No escape for ESKAPE pathogens

The World Health Organization (WHO) recognises antimicrobial resistance as one of the three most important human health concerns of our time. With our depth of in-house chemistry and biology knowledge and world leading anti-infective development experience at Neem, we see this as a serious opportunity to apply our knowledge to a worthwhile global challenge.

Our antimicrobial know-how is grounded in a fundamental understanding of the concepts of the intrinsic resistome, described by Olivares, et al (2013) as being comprised of the elements of phenotypic - and acquired resistance. These concepts reflect the impact that the external environment has on bacteria’s internal physiological states and account for a gap in traditional understanding of how antimicrobial resistance works. This model holds that physiological changes within bacteria contribute to development of antimicrobial resistance alongside the genetic changes and traditionally understood determinants of resistance development by bacteria.

At Neem we have particular know-how and research interest in understanding bacterial virulence as a driver of disease burden and treatment cost for infections that are caused by multidrug resistant Gram negative and Gram positive bacteria. This incorporates the phenotypic resistance elements of biofilms, persister cells and phenomenon such as swimming and swarming.

Chemical signalling between cells (quorum sensing) is one part of these phenotypic resistance functions. Quorum sensing and its inhibition modulates virulence factor expression in and biofilm secretion by bacteria. These processes are both drivers of development and spread of infection. Disruption of quorum sensing signals inhibits the cascade of virulence effects that would normally generate host outcomes such as infection, bacterial colonisation, inflammation and reduced effectiveness of antibiotics, as well as a broader impact of further resistance generation by bacteria to these antibiotics.

We are developing a portfolio of first-in-class molecules that target quorum sensing, virulence and biofilms as novel alternatives to antibiotics. We have also developed a proprietary screening cascade for identifying novel compounds that decrease virulence factor production and modulate the planktonic to sessile phenotype of singular and multiple species critical or high priority pathogen biofilms.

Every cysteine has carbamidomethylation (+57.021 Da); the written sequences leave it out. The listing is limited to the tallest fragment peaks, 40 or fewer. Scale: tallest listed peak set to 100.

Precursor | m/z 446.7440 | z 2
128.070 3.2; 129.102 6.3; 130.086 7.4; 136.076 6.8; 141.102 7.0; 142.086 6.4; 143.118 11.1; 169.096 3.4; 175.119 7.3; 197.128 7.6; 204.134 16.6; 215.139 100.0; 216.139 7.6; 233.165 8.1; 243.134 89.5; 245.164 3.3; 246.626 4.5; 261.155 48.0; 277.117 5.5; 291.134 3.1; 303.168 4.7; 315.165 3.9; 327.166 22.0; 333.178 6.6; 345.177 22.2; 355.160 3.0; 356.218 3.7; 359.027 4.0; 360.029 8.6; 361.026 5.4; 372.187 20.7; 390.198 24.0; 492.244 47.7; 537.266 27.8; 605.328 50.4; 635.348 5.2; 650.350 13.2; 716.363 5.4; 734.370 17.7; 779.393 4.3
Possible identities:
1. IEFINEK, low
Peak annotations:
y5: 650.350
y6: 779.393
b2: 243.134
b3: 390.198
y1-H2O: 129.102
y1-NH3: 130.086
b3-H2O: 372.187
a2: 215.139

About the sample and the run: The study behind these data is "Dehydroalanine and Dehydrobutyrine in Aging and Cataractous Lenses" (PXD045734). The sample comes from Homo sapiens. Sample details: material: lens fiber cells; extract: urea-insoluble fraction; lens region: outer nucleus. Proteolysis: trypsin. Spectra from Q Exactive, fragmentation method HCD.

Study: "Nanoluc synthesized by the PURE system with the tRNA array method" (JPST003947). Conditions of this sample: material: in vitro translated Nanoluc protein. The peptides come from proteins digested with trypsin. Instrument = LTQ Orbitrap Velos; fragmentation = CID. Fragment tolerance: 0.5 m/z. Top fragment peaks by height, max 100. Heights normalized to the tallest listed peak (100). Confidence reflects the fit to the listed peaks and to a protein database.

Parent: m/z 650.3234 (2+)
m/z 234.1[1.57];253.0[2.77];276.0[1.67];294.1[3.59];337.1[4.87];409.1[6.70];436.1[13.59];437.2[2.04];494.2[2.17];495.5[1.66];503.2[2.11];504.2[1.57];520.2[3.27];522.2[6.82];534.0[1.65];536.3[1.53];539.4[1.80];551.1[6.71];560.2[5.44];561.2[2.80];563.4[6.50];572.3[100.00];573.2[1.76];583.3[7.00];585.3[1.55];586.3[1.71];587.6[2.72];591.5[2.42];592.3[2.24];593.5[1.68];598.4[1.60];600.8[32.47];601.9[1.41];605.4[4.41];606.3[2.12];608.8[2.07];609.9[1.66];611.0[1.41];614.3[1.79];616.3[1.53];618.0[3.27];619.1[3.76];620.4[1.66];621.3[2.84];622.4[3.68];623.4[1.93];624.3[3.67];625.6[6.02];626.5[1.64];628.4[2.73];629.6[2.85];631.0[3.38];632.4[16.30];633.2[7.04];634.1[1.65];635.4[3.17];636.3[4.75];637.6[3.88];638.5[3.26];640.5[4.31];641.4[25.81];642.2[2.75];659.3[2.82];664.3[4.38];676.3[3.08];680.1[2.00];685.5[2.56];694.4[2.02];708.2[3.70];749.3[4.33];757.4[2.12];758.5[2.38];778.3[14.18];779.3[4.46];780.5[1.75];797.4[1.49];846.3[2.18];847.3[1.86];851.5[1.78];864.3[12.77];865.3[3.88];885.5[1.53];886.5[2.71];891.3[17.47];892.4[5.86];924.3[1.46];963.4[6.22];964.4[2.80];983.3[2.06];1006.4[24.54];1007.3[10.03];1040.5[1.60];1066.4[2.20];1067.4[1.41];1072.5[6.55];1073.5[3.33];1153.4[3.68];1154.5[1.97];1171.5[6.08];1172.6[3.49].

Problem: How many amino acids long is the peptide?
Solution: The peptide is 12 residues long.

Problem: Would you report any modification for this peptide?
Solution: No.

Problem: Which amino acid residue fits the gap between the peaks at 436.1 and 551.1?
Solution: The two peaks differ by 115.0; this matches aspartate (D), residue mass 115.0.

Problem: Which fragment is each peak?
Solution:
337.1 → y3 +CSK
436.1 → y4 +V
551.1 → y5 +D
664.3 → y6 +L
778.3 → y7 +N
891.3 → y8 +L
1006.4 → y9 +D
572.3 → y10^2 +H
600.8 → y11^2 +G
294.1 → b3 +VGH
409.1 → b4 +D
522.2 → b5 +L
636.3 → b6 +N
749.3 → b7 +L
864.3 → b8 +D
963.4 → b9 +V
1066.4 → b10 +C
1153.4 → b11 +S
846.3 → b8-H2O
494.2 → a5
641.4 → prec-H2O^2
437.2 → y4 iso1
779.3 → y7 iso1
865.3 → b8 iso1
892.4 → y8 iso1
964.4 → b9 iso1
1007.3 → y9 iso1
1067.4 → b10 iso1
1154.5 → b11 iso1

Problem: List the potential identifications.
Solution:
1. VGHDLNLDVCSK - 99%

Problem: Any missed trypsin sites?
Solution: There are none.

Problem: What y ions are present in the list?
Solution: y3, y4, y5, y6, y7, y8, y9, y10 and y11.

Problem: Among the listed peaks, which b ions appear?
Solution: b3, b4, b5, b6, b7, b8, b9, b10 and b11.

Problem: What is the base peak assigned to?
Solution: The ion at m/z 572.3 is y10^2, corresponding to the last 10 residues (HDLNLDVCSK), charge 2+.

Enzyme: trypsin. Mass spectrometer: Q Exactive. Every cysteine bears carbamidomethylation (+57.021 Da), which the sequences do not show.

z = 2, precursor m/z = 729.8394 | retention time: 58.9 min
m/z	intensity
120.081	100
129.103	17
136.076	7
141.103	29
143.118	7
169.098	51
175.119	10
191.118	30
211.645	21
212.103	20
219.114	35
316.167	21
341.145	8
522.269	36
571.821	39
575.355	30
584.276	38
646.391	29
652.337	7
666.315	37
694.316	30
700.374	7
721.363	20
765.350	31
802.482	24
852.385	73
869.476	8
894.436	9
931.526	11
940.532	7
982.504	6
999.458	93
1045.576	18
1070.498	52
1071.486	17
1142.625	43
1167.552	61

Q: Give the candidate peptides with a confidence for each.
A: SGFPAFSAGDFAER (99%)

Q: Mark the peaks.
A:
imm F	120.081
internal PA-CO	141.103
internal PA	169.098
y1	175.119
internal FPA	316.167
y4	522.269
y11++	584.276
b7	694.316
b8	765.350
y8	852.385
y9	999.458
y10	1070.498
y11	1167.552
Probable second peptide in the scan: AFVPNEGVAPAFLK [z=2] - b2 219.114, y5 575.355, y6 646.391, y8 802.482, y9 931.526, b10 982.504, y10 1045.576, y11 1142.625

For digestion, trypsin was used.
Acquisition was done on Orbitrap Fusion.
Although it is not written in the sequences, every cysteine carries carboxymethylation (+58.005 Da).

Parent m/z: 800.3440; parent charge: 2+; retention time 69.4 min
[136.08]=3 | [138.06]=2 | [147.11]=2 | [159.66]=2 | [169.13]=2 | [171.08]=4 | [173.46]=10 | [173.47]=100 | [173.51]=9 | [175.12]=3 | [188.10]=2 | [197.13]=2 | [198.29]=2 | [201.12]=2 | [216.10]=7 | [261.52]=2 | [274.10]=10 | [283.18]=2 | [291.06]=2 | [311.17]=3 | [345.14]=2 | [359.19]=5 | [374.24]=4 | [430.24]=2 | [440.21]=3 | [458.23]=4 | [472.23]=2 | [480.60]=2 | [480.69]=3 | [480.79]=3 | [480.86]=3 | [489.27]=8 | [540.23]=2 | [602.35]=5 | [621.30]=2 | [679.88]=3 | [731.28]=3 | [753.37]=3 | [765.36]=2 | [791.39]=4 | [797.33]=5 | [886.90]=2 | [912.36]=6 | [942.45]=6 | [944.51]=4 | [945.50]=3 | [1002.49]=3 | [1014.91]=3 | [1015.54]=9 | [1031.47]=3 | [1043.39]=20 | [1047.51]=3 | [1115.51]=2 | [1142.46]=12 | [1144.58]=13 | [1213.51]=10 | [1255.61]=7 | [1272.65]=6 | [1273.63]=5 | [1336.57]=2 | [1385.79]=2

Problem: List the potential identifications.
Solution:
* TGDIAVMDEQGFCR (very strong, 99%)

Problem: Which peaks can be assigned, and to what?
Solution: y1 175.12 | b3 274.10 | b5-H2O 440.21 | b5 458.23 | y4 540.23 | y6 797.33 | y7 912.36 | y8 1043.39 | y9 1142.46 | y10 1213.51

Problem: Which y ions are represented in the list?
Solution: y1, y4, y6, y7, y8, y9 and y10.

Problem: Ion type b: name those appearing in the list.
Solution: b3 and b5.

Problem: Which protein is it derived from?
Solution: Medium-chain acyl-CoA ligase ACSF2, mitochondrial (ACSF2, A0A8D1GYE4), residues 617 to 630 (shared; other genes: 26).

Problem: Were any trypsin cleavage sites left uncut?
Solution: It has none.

No escape for ESKAPE pathogens

The World Health Organization (WHO) recognises antimicrobial resistance as one of the three most important human health concerns of our time. With our depth of in-house chemistry and biology knowledge and world leading anti-infective development experience at Neem, we see this as a serious opportunity to apply our knowledge to a worthwhile global challenge.

Our antimicrobial know-how is grounded in a fundamental understanding of the concepts of the intrinsic resistome, described by Olivares, et al (2013) as being comprised of the elements of phenotypic - and acquired resistance. These concepts reflect the impact that the external environment has on bacteria’s internal physiological states and account for a gap in traditional understanding of how antimicrobial resistance works. This model holds that physiological changes within bacteria contribute to development of antimicrobial resistance alongside the genetic changes and traditionally understood determinants of resistance development by bacteria.

At Neem we have particular know-how and research interest in understanding bacterial virulence as a driver of disease burden and treatment cost for infections that are caused by multidrug resistant Gram negative and Gram positive bacteria. This incorporates the phenotypic resistance elements of biofilms, persister cells and phenomenon such as swimming and swarming.

Chemical signalling between cells (quorum sensing) is one part of these phenotypic resistance functions. Quorum sensing and its inhibition modulates virulence factor expression in and biofilm secretion by bacteria. These processes are both drivers of development and spread of infection. Disruption of quorum sensing signals inhibits the cascade of virulence effects that would normally generate host outcomes such as infection, bacterial colonisation, inflammation and reduced effectiveness of antibiotics, as well as a broader impact of further resistance generation by bacteria to these antibiotics.

We are developing a portfolio of first-in-class molecules that target quorum sensing, virulence and biofilms as novel alternatives to antibiotics. We have also developed a proprietary screening cascade for identifying novel compounds that decrease virulence factor production and modulate the planktonic to sessile phenotype of singular and multiple species critical or high priority pathogen biofilms.